The Edgbaston Goby is mostly found in springs north-east of Aramac in central Queensland (QLD).Features:
The Edgbaston Goby is a small stocky fish that grows to 60 mm. Adult males can be brightly coloured, especially during the breeding season. They have a brown to yellow body and blue, yellow, white and black fins. Females and juveniles are typically brown with clear fins. They have a surprisingly large mouth for their size. Gobies can be distinguished from most other fishes by their fused pelvic fins. The various Chlamydogobius species are never found together, but are otherwise difficult to distinguish.Ecology/Way of Life:
Many of the springs inhabited by the Edgbaston Goby are shallow (less than 10 cm) with swampy outflows (less than 0.5 litres per second), and typically have clumps of short dense sedges and grasses. Almost nothing is known of their ecology, however, it is probably similar to the ecology of the Desert Goby and the following comments are based on that species. They will eat just about anything, including algae, small invertebrates, insects and even each other! They typically breed during the warmer months from November through March. Males guard a small territory, usually under a rock or a small hole/cave. They attract females to their territory with bright flashy displays. Females lay up to 200 eggs on the roof of the cave. Males will also breed with additional females while they already have existing eggs in their cave. Males vigorously guard their eggs, which take 10 days to hatch. Offspring mature in 3–6 months. Like other Chlamydogobius species they have the potential to migrate over surprising distances during major flooding as they may be found in new habitats, such as flowing bores, fairly quickly after their formation. Due to the small, shallow nature of their habitat they experience extreme shifts in daily temperature during summer of up to 21°C.Interaction with Humans/Threats:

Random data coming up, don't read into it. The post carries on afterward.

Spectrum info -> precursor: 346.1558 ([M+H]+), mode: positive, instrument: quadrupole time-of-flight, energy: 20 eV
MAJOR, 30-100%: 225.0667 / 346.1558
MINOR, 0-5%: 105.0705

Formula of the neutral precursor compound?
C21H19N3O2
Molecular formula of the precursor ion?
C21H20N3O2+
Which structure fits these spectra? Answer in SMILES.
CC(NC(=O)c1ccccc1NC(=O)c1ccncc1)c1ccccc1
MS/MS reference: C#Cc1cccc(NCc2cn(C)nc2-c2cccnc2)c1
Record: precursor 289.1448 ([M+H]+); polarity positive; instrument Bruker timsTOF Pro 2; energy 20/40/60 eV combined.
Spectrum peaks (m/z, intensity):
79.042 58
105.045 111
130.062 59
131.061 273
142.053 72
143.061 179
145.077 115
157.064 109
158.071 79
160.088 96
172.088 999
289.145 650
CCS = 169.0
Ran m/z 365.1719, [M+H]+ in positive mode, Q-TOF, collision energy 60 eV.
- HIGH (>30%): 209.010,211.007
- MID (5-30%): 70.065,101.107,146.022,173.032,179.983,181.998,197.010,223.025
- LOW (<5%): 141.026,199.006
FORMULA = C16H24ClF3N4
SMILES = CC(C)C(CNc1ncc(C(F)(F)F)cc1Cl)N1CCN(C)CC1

This species is not commonly kept in aquariums mostly due to the difficulty in obtaining them, as well as their recent discovery. They are formally listed as vulnerable, as their habitat is vulnerable due to the gradual spread of the introduced Gambusia holbrooki (Damnbusia), which preys upon Edgbaston Goby, as well as competing for resources. Cattle and sheep grazing can also be a problem due to trampling of the habitat and animals becoming trapped and dying in springs. While no developments are presently proposed for this area, groundwater removal could be a future threat as it may reduce or dry springs.Other Comments:
Chlamydogobius squamigenus was decribed by Larson in 1995. The genus name is based on Greek, chlamydo meaning cloaked and gobius meaning gobi. The species name is based on Latin, squama meaning scales and gena meaning cheek.Further Reading:
Allen, G. R., Midgley, S. H. & Allen, M. (2002). Field Guide to the Freshwater Fishes of Australia. Western Australian Museum. Perth. 394pp.
Unmack, P. J. (2003). Australian Desert Fishes. http://www.utexas.edu/tmm/sponsored_sites/dfc/australia/
Wager, R. & Unmack, P. J. (2000). Fishes of the Lake Eyre Catchment of Central Australia. Queensland Department of Primary Industries, Brisbane. 90pp.
Text: Peter J. Unmack & Rob Wager. Distribution map: Peter J. Unmack. Photographer: Gunther Schmida.Sponsorship welcomed:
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